Chicago son and former Bills coach Marv Levy had that old winning feeling heading into Sunday’s AFC divisional playoff game against the Bengals.
“Right now, I honestly feel the Bills probably are the best team in the league,” the 97-year-old Pro Football Hall of Famer said by phone from his Lincoln Park home. “But it doesn’t guarantee them anything.”
Alas, it didn’t help them a bit as they fell 27-10 in snowy Orchard Park, New York.
Only two teams were left in the playoffs that had never won a Super Bowl. Many fans would have loved to have seen the Bills — who lost four straight Super Bowls under Levy in the early 1990s — get off the schneid while winning one for Damar Hamlin, who was at the stadium Sunday for the first time since going into cardiac arrest during a game.
“I’m so glad to see he’s making such progress in his recovery,” Levy said.
Long-tormented fans in Buffalo have seen eight NFL teams — the Broncos, Rams, Ravens, Patriots, Buccaneers, Saints, Seahawks and Eagles — break the Super Bowl seal since the Levy-led heyday. Only 12 teams remain that have yet to win one, and now it’s the Bengals, instead of the Bills, carrying the flag for them all.
A long Bills playoff run would have been mighty enjoyable for Levy, who, a few months ago, had a late-night fall on the way from the bedroom to the bathroom, hit his head on a chair and required several stitches. His balance hasn’t been quite the same since, but, with physical therapy and the help of wife Fran — “my offensive coordinator,” he calls her — he’s coming back around.
And he still has much to play for.
“I’m fighting back,” he said. “You haven’t seen the last of me yet.”
He’ll keep watching the playoffs, too, even if it means rooting for Joe Burrow and the Bengals from here.
Bengals 31, Chiefs 23 next Sunday at Arrowhead Stadium.
And print it. . . .
Northwestern’s men’s basketball team postponed games at Iowa and at home against Wisconsin because of COVID-19 health and safety protocols.
Predictably, this set off a cacophony of criticism from supporters of the Hawkeyes and Badgers, most of which was of the “Why is Northwestern still testing?” variety. But then there were those noodle-brained many who ripped the Wildcats for ducking the competition simply because they didn’t want to lose.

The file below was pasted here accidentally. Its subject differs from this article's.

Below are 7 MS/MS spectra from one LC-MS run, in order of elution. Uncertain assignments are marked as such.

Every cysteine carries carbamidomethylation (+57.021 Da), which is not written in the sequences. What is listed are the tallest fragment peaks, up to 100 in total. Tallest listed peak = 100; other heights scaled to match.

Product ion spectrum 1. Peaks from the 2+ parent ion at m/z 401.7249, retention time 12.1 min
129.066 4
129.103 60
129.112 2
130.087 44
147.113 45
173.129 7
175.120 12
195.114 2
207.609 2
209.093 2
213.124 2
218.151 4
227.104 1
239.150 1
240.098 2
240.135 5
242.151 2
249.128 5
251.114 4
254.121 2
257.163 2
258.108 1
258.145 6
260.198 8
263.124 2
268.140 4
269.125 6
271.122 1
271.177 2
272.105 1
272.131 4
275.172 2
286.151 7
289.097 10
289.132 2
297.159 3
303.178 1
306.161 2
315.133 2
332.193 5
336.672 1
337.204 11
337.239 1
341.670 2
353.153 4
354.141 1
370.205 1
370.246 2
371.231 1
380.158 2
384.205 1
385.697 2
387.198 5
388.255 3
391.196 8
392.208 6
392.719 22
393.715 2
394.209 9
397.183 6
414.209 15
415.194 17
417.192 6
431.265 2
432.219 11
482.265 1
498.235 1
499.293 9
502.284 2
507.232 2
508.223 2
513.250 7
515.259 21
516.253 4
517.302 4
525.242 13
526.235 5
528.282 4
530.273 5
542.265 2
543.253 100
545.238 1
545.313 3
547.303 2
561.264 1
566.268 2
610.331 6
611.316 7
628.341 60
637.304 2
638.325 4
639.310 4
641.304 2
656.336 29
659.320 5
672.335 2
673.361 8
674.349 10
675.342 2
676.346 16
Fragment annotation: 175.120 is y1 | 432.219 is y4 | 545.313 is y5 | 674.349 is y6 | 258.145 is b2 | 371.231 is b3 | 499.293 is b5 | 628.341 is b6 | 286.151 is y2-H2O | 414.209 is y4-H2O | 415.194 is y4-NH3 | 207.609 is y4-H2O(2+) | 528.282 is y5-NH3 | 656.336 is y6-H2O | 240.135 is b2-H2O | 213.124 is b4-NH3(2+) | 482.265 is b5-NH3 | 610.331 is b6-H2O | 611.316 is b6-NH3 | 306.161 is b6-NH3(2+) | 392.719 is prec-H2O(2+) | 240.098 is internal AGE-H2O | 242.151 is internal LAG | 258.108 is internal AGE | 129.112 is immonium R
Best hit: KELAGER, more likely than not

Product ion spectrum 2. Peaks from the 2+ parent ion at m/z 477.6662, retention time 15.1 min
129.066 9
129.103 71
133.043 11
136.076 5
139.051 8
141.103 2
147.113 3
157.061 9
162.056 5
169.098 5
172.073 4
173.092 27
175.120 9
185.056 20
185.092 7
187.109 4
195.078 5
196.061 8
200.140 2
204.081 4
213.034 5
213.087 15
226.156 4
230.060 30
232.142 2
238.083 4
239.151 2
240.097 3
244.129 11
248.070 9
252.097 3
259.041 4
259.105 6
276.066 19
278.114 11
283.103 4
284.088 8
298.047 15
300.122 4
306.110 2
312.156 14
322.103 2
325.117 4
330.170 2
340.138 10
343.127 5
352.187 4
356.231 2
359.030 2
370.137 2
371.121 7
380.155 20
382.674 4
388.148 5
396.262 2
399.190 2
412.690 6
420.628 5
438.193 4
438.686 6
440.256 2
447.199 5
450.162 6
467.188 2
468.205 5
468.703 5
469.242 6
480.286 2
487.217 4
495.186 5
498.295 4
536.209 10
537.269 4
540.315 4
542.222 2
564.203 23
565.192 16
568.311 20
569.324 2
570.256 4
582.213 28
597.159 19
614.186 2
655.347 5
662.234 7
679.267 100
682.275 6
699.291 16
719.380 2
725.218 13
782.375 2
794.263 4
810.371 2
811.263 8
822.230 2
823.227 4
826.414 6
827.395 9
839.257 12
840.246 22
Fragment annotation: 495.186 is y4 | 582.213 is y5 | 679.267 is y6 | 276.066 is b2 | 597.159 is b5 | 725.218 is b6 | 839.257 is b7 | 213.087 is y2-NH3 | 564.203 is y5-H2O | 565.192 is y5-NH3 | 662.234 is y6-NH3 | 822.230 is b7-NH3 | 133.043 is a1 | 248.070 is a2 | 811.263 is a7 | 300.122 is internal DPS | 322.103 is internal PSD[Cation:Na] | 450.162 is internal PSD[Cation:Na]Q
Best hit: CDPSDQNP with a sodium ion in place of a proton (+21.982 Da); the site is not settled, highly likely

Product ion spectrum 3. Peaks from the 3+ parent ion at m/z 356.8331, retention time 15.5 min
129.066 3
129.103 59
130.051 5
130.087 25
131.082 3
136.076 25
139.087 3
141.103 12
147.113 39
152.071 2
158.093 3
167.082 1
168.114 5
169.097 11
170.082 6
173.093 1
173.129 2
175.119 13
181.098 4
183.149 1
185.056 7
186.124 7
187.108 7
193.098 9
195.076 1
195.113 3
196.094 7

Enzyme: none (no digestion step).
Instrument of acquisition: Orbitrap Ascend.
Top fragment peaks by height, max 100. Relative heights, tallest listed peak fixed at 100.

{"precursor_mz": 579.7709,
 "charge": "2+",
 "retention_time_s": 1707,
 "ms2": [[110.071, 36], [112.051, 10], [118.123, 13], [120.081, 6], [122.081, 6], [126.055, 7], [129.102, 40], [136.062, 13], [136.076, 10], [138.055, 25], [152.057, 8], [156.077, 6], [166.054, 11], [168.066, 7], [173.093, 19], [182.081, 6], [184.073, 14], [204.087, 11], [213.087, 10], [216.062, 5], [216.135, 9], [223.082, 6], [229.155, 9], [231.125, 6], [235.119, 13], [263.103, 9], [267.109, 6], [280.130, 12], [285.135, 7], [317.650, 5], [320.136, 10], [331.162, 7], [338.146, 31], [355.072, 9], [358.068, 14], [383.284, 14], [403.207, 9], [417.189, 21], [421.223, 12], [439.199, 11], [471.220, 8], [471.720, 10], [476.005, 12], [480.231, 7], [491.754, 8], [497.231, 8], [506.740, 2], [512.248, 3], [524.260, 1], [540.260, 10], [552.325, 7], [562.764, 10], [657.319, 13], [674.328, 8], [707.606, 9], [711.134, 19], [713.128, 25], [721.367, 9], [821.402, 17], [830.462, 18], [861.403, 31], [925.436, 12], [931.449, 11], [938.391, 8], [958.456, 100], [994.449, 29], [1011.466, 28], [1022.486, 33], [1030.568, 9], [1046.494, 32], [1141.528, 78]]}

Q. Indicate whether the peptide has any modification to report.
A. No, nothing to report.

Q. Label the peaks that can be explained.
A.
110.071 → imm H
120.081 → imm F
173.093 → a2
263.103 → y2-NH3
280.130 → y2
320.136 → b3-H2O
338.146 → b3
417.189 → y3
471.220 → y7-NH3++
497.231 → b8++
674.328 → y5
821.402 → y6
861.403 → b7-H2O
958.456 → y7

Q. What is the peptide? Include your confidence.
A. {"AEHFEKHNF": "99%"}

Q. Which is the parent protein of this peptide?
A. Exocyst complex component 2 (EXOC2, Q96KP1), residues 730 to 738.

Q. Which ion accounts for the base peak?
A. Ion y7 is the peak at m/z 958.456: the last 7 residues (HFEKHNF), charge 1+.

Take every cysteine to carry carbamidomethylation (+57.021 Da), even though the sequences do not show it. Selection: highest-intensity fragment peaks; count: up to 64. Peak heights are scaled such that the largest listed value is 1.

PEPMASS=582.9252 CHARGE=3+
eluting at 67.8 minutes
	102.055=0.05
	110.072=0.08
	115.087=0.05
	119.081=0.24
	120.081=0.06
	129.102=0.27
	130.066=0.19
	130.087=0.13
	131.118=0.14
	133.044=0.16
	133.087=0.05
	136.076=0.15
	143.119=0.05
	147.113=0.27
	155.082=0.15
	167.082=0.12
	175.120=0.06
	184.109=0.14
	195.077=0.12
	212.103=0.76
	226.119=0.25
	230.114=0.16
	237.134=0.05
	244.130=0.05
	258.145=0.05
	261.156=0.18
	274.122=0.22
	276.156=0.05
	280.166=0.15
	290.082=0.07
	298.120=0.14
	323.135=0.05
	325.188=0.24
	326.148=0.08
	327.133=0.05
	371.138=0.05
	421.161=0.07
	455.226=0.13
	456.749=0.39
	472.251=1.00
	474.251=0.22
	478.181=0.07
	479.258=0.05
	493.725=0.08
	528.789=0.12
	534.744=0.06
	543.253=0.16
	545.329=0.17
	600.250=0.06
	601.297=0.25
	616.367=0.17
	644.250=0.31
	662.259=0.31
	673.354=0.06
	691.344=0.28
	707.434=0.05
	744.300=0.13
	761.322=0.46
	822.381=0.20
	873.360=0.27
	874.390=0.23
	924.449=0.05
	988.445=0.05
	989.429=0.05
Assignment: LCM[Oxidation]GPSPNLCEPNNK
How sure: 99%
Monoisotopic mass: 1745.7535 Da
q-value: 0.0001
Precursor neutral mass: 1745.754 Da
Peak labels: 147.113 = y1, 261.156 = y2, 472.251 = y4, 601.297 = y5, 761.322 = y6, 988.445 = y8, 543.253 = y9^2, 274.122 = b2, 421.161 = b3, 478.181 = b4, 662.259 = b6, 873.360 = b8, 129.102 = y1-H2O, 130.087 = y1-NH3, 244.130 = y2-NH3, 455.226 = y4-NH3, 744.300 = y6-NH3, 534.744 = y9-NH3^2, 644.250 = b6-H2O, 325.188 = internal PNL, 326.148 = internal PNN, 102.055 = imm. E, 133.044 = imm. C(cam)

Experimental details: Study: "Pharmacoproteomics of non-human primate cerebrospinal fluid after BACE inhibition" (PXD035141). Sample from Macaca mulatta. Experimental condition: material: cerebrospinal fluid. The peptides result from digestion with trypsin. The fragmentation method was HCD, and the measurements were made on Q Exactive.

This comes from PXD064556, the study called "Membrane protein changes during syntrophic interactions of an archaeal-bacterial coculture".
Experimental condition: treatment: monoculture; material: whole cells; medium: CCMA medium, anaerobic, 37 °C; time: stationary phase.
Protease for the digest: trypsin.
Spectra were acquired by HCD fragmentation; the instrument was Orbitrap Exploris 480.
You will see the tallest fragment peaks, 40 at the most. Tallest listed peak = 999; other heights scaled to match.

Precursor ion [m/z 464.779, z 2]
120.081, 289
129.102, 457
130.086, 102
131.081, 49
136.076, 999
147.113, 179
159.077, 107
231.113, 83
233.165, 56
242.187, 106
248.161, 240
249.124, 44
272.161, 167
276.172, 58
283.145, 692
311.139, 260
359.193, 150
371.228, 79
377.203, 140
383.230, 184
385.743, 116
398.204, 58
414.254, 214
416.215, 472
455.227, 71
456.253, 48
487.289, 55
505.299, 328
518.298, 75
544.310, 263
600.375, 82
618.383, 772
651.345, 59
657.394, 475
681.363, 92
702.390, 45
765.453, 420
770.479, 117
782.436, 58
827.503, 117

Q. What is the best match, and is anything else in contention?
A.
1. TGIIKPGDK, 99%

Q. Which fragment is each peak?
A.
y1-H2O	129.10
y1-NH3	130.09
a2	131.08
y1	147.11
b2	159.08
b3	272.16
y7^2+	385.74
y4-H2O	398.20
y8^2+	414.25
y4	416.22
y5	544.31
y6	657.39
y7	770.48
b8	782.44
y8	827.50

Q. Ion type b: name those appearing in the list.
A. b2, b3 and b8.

Sorry, hayseeds and cheeseheads, but your teams aren’t quite that terrifying. Also, if Northwestern called off every game it might lose, how would it ever play? . . .
Mike Brey will step down at the end of this season, his 23rd at Notre Dame. He made the Irish better, no doubt, and his warm, easygoing manner will really be missed. But he’s also correct that it’s time for someone else to take the reins. Once you trail off like Brey and the Irish have the last few seasons, it can be too hard to find your way back. . . .
My latest college basketball AP Top 25 ballot: 1. Purdue, 2. Alabama, 3. Houston, 4. Virginia, 5. UCLA, 6. Texas, 7. Tennessee, 8. Kansas State, 9. Arizona, 10. Iowa State, 11. TCU, 12. Kansas, 13. Auburn, 14. Gonzaga, 15. Xavier, 16. Clemson, 17. Baylor, 18. Miami, 19. UConn, 20. Marquette, 21. North Carolina, 22. Charleston, 23. New Mexico, 24. Kentucky, 25. Duke. . . .
Is the Sky’s Candace Parker really choosing between Chicago and Los Angeles in the dead of winter? That doesn’t seem fair at all. . . .
That sound you just heard was LeBron James creeping closer to Kareem Abdul-Jabbar’s scoring record. Give it two more weeks, and it’ll be a done deal — and “But he’s no Michael Jordan!” will get a bit less convincing.
THIS YOU GOTTA SEE
WBB: Iowa at Ohio State (6 p.m. Monday, ESPN2): Hawkeyes scoring machine Caitlin Clark is the best, most entertaining player in the country. The 19-0 Buckeyes might be the Big Ten’s strongest squad since Purdue won it all in 1999. Other than that, hey, nothing to see here.
Hawks at Bulls (7 p.m. Monday, NBCSCH): Can the Bulls pick up where they left off in Paris? And does Stacey King have any more “Oui, ouis!” to get out of his system after the excitable analyst said that approximately 8,000 times during Thursday’s telecast?
Real Sports With Bryant Gumbel (9 p.m. Tuesday, HBO): In case you haven’t booed Brett Favre in a while, this segment on his alleged role in redirecting millions of dollars away from the poorest residents of Mississippi and to his own projects is for you.
ONLY BECAUSE YOU ASKED
From Charles, via email: “Your excellent column alerts us to what games to watch. Can I alert your readers on what not to watch? DePaul, Loyola and UIC.”
That’s cold, man, but I’ll allow it, especially because UIC has lost seven games in a row (but who’s counting?) and Loyola needed seven tries to finally win one stinkin’ game in the Atlantic 10. How about the Blue Demons ending a 22-game losing streak to Villanova and knocking off No. 8 Xavier lately, though?
THE BOTTOM FIVE
Shannon Sharpe: Did the FS1 yapper really think he could fight the entire Grizzlies squad in the middle of their game against the Lakers? And can we figure out how to send partner Skip Bayless into such a fray instead?
The Giants: In a pathetic effort against the Eagles, their nonexistent defense gave up 38 points. Or, as it’s known in the business, “half a Philadelphia 76er.”
Spring training: Feels like it should be here already, yet it’s still weeks away. Why must it taunt us so?
Australian Open: The matches are on too early here to watch them live, and the alternative — watching them on replay when you already know who won — is even worse. Hard pass.
Big Ten hoops: Should Purdue just pick up its championship trophy now, or would that be rude?